Coming from countries where religious restrictions are common, many atheist refugees are currently seeking life without persecution for their non-belief within German borders.
Bangladeshi Flees After Receiving Death Threats
Such is the case of Mahmudul Haque Munshi, a Bangladeshi who fled to Germany in 2015 after finding his name on a hit list in his native country. Many of his closest friends have already been murdered, giving him good reason to fear these death threats. After receiving 4,500 death threats in a single day on Facebook, Munshi decided to flee his homeland. Clearly, it was unsafe for him to remain in Bangladesh, so he made the journey to Germany via Nepal and Sri Lanka.
Munshi attracted attention after founding the Shahbag movement, which sought to punish people who were responsible for war crimes when Bangladesh fought Pakistan for independence in 1971.
Atheist Refugee Relief Association
Munshi is one of 37 atheist refugees currently supported by the Atheist Refugee Relief association. The number of individuals who identify as atheist and seek refugee support continues to climb on a day to day basis.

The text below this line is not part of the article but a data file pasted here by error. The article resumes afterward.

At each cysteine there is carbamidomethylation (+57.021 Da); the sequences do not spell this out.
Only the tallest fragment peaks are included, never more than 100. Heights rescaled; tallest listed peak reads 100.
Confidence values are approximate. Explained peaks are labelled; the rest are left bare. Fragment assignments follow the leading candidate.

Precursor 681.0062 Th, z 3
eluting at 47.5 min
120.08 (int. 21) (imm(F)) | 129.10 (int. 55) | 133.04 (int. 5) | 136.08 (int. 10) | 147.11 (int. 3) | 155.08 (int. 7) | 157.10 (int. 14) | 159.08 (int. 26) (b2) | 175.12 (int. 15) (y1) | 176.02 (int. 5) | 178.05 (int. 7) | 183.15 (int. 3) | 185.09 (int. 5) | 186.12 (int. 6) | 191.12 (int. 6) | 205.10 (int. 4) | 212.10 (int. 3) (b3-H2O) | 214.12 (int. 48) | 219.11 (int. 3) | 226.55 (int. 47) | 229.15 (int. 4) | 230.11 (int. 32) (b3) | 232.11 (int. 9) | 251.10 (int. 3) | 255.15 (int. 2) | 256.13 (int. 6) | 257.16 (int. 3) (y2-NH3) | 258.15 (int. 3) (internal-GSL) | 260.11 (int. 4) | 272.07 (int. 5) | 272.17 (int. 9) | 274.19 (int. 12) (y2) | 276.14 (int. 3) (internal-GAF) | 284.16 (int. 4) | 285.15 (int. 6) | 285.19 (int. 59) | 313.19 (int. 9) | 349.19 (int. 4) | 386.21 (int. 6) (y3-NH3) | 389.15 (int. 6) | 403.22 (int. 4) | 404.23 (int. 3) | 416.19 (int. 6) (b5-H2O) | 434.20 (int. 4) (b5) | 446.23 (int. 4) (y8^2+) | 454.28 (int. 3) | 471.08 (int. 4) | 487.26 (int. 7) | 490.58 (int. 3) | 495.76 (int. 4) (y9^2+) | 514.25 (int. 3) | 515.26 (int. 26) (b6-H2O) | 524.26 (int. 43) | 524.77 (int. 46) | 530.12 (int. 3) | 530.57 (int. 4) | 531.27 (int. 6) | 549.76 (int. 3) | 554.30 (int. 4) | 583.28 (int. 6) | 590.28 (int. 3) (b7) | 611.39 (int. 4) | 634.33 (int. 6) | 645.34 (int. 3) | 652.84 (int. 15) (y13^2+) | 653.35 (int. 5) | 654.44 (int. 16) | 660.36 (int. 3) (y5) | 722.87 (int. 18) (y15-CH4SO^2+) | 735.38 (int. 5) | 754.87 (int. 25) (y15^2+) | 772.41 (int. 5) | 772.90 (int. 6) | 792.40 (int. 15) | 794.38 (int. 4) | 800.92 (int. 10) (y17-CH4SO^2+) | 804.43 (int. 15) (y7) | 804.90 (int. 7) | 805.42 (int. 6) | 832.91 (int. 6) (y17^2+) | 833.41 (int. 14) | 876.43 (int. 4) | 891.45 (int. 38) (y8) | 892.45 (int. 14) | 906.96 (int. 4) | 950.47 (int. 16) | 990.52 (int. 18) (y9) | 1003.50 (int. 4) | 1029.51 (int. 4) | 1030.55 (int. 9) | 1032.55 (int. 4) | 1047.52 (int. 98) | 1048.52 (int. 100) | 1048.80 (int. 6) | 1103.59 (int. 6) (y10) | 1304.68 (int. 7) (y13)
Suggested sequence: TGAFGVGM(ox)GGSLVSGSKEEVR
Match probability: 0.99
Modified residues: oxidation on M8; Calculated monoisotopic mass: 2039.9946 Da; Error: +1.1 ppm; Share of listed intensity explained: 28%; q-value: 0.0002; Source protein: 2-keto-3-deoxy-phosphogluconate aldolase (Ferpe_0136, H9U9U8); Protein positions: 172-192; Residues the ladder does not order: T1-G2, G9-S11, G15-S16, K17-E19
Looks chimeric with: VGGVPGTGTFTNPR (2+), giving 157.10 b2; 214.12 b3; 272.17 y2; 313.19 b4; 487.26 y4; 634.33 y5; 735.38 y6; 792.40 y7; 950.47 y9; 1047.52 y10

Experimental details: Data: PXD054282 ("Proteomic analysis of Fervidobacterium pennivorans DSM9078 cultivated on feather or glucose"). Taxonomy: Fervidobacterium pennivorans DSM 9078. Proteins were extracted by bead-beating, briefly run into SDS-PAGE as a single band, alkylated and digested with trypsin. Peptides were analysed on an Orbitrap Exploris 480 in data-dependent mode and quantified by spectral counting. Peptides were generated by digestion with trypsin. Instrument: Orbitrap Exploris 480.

Troubles From Home Travel With Refugees
Sadly, the troubles that atheist refugees face at home don’t necessarily end when they reach Germany. Mahmudul Haque Munshi himself is now on a global hit list, a list that targets refugees around the world who have left Bangladesh.
Also, many women from Muslim countries continue to be threatened for not wearing their headscarves while in Germany. Spontaneous nasty death threats continue from some members of the Muslim community, even after they believe themselves to be safer in Germany.
The Atheist Struggle For Recognition
There has always been a struggle to recognize atheists as members of society. Atheists are still a vast minority around the world, making it difficult to create a unified struggle for their rights. But, the number of atheists around the world represent a growing population of individuals – many of whom will become the next set of refugees to arrive in Western nations.
There is also very little progress in lobbying for the rights of Ex-Muslims as atheists in Germany at the moment. Atheism does not automatically grant oneself refugee status since it does not necessarily qualify as a religion. Individuals who are part of the community aren’t necessarily recognized as being a part of a specific religious sect.
There are many reasons behind the struggle for recognition: It is difficult to define atheism, some people assume atheism is evil, while many people are skeptical or uncertain as to why the community of atheists is under threat at all.
The right to choose freedom of religion or lack of religion should be recognized as a vital condition of a mature democracy. Whether one chooses to adopt a faith, leave one faith and adopt another faith, or have no faith at all? We need to agree on fundamental human rights and have the relevant policies in place while creating active civic-minded conversation allowing disagreements in space for all, to advance dynamic inspiring education for a shared future.